It was also a thrill to meet many authors, mostly of SQL Server MVP Deep Dives: Paul Nielsen, Kalen Delaney, Greg Low, Adam Machanic, Paul Randal, Kimberly Tripp, Itzik Ben-Gan, Aaron Bertrand, Louis Davidson, Bill Graziano, Kathi Kellenberger, Kevin Kline, Andy Leonard, Brad McGehee, Gail Shaw, Erland Sommarskog, Scott Stauffer, Joe Webb, Allen White, Grant Fritchey and Joe Celko.

The whole conference was such a blast that, when the URL for 2010 Summit discount pricing was tweeted on Friday, I immediately forwarded it to my boss, asking him to put it on the training list for next fiscal year. Regardless of whether or not my employer pays next time, I still plan to attend. You should too!!

PASS Summit 2009

PASS Summit 2009

A Summit newbie’s plans

Only a few more days until my first PASS Summit! Time to print out the session materials and stress over what to pack, and realize that I never got around to replacing my suitcase after the vacation two years ago when the zipper broke.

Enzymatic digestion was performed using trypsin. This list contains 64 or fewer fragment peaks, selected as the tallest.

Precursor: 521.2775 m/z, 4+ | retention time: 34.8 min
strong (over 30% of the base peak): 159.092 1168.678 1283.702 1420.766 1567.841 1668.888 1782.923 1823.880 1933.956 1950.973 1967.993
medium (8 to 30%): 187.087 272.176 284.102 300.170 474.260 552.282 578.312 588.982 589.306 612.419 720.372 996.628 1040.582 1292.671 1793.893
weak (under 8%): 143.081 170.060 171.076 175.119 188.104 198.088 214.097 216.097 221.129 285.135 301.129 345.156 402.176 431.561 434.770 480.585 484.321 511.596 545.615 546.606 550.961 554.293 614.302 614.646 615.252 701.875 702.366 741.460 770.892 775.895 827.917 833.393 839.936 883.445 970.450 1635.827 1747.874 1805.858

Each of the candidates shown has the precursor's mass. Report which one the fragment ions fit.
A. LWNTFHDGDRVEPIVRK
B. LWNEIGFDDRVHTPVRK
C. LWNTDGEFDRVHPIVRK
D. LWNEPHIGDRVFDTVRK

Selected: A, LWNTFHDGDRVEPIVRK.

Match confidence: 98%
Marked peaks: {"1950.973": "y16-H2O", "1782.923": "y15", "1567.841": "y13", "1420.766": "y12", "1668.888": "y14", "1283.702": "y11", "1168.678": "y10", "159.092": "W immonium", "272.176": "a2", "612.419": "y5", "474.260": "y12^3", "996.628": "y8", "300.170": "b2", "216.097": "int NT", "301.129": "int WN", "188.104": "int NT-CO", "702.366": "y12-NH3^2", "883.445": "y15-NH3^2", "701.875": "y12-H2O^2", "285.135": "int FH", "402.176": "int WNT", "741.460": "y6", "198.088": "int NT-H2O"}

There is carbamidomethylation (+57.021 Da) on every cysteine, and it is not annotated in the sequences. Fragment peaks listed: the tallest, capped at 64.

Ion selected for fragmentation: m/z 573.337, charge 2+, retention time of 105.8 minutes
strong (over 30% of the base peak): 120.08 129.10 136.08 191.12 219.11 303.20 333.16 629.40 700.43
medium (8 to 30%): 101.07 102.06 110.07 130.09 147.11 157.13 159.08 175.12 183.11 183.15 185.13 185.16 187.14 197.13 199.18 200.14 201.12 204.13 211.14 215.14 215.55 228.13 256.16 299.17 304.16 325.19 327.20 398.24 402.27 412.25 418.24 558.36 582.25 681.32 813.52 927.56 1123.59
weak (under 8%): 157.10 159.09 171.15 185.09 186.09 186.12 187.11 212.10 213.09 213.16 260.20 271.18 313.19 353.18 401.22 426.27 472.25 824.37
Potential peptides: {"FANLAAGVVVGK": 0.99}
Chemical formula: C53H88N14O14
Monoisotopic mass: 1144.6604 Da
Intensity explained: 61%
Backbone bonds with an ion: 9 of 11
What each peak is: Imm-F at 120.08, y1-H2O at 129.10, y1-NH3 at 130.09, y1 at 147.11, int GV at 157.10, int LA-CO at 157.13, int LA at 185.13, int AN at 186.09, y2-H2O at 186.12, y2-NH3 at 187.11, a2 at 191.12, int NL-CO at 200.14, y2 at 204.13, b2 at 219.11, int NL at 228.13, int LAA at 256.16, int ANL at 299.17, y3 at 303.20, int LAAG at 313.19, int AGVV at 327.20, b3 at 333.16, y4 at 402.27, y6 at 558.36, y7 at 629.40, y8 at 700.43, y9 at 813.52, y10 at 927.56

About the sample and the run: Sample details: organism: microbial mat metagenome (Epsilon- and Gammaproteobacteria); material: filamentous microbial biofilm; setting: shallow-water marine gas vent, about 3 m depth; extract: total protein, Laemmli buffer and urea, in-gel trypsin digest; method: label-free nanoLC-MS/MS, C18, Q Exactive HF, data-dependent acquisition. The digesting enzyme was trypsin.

stressball

As a SQLPASS newbie, I’m rightfully paranoid that I’m going to miss out on something important, either because I don’t know about it or am paralyzed with too many choices at the same time in my schedule. I’ve never been to an event this big before. I’m arriving in Seattle on Sunday afternoon, and staying at the Sheraton, so if anyone has plans for Sunday evening, I’d love to hear about them!

I’ve put together my session list with at least two options per time frame so that I have an alternate picked out if my first choice is too full. I am giving myself permission to not go to sessions if a more valuable networking opportunity presents itself. Can anyone tell me if *all* sessions are being recorded? The DVD says technical….